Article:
Sunday, March 25, 2018

Palm Sunday-B, 2018: Marching onto the "high road of peace"

The Liturgy of the Palms: John 12:12-16; Psalm 118:1-2, 19-29
The Liturgy of the Word: Isaiah 50:4-9a; Psalm 31:9-16; Philippians 2:5-11; Mark 15:1-39, [40-47]

Note: if the above player doesn't work on your device, click HERE for an alternative audio format.

From "Hosanna" (which means Save us) to "Crucify him!" We spoke those words. Humanity, not God. It was our will, not God's, that Jesus be crucified.

God sent Jesus to reconcile us to himself, bridging us to the unity of the Trinity which is where we have life. God is the source of all life. God is the source of all love.

We separate ourselves from God, and therefore from life and from love, by inserting our will into God's plan. Save us, we cry. But this one scares us, so kill him. That is our will. Crucify him.

So we did. We killed him. We killed God's son on a cross that day and so many other children of God since then. People who scare us because of their color, their beliefs, or their love: Mike Brown, and Eric Garner, Tamir Rice, Senator Clamenta Pinckey and the others killed at Mother Emanual Church in Charleston, Isaac Amanios of San Bernadino, the four little girls from 16th St Church in Birmingham whose names are: Addie Mae Collins, Cynthia Wesley, Carole Robertson, Carol Denise McNair, and their champion, The Rev. Dr. Martin Luther King, Jr. The list is long… so very long.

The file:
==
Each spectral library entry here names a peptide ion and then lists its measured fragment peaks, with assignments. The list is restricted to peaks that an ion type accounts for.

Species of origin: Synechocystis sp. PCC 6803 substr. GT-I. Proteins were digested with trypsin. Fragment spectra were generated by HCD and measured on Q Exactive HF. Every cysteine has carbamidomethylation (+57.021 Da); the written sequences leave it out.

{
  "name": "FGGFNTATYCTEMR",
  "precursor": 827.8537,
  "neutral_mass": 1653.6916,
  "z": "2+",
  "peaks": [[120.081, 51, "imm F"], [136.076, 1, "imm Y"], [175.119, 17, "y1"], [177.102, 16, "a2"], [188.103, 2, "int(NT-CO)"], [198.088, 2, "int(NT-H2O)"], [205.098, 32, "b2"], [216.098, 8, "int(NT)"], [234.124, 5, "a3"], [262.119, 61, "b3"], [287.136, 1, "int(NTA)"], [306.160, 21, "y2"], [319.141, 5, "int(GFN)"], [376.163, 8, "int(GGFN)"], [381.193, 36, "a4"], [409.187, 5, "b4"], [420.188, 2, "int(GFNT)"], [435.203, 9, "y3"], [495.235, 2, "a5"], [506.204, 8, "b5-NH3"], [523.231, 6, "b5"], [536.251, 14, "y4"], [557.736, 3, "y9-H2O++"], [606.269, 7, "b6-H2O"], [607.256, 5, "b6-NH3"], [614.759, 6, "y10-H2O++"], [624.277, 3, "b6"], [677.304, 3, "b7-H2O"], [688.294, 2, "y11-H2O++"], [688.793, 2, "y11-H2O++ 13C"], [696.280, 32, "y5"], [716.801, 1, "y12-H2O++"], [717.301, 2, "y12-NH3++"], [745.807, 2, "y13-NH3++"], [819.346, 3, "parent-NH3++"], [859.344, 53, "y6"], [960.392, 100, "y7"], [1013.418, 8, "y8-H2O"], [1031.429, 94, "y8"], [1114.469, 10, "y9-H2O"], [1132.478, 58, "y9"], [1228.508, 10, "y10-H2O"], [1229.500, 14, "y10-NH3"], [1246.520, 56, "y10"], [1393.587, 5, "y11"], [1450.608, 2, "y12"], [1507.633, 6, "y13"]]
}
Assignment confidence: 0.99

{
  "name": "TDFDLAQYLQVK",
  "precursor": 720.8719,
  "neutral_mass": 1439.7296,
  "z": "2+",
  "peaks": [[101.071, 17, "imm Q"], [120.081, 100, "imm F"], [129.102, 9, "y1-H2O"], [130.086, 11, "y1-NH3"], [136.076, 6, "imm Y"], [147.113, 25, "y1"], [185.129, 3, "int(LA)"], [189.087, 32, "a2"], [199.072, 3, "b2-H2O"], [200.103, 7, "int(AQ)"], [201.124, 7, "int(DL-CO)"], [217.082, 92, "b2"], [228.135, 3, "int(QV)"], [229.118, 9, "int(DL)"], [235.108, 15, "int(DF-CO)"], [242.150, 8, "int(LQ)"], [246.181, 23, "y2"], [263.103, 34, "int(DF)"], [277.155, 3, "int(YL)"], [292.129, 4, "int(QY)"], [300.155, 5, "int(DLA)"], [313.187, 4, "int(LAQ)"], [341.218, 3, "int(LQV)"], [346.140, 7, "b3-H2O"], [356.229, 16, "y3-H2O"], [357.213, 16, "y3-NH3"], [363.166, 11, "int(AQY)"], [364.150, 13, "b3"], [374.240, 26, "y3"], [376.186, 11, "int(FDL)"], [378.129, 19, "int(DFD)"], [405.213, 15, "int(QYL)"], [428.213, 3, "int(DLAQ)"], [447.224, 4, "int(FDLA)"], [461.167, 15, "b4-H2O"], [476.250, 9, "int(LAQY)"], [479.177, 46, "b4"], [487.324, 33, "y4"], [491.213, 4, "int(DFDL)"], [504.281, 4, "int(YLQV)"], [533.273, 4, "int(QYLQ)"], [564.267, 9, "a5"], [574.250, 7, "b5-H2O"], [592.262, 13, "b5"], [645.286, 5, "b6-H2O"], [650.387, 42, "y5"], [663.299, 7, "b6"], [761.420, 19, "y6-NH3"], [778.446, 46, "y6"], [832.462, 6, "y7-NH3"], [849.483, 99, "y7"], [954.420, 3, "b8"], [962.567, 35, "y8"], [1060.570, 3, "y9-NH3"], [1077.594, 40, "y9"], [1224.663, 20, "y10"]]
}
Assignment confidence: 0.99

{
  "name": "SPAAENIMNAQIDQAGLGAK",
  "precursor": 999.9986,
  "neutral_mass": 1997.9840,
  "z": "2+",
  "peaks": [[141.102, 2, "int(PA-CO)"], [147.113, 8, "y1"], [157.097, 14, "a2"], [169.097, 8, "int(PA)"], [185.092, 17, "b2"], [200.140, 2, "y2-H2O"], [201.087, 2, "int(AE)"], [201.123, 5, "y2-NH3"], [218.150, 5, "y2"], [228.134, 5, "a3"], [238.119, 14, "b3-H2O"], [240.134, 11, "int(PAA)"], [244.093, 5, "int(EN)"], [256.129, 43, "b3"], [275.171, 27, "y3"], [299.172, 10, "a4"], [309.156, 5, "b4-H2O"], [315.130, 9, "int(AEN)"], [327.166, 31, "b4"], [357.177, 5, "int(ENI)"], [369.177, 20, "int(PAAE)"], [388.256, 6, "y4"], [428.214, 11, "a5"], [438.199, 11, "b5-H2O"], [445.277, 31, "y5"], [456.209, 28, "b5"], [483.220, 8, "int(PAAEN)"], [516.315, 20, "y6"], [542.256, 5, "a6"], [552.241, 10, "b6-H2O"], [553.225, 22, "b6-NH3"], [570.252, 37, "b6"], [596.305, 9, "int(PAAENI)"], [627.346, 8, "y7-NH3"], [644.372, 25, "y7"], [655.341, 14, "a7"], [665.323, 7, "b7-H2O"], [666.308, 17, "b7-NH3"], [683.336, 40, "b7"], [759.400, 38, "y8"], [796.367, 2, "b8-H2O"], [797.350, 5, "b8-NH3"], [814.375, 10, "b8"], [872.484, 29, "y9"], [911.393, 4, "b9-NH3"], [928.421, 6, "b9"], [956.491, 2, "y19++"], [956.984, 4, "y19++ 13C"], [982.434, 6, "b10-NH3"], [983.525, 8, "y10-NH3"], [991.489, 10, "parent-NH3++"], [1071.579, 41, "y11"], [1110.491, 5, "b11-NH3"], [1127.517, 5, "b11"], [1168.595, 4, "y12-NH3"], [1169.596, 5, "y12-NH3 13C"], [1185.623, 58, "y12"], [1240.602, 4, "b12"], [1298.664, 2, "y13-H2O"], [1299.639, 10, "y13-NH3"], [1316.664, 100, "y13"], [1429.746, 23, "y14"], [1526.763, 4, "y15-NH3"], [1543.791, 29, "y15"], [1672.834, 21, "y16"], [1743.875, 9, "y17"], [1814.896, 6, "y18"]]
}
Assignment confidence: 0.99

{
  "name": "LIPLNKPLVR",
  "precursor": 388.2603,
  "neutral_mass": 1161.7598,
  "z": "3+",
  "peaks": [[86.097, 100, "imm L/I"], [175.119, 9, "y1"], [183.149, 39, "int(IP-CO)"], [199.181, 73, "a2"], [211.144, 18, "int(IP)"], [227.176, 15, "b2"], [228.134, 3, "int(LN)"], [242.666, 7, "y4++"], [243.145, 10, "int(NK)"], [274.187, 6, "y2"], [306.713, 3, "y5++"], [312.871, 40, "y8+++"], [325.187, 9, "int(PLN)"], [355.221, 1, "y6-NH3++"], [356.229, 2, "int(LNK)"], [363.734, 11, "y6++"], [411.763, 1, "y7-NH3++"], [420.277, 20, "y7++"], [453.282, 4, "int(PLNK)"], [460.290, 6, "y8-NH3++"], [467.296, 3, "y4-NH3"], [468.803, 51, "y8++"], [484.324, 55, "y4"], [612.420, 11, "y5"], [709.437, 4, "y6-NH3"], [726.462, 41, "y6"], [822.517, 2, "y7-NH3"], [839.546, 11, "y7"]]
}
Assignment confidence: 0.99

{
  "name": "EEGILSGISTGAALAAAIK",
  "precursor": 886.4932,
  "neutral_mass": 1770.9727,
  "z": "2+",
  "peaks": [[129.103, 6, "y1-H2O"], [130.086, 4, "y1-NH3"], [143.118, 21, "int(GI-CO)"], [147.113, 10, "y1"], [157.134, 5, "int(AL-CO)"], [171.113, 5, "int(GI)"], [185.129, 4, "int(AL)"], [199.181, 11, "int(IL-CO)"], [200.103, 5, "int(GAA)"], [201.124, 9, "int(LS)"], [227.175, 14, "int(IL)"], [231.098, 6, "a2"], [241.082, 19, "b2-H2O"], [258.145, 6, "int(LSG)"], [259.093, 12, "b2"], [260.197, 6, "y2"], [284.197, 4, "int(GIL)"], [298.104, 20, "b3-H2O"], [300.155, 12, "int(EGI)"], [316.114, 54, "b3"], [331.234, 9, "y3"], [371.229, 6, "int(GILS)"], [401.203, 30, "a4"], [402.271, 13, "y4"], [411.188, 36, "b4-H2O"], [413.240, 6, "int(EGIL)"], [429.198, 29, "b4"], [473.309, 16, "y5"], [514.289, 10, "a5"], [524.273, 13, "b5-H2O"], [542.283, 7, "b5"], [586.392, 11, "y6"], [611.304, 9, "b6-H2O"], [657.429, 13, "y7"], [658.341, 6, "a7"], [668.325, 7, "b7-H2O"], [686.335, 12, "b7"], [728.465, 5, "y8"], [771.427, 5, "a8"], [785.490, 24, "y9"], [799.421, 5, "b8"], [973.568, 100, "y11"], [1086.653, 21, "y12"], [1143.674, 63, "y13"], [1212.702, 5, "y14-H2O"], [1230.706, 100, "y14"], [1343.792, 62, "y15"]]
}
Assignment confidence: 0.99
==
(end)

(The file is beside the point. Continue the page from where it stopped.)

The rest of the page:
The other day I saw an article about a 22-year old African American man who was shot 20 times in his own back yard by police who thought he was armed. He was holding his cell phone. In his own back yard. Source:

This is undeniably our will. We choose, whether actively or passively, to continue to kill innocent children of God.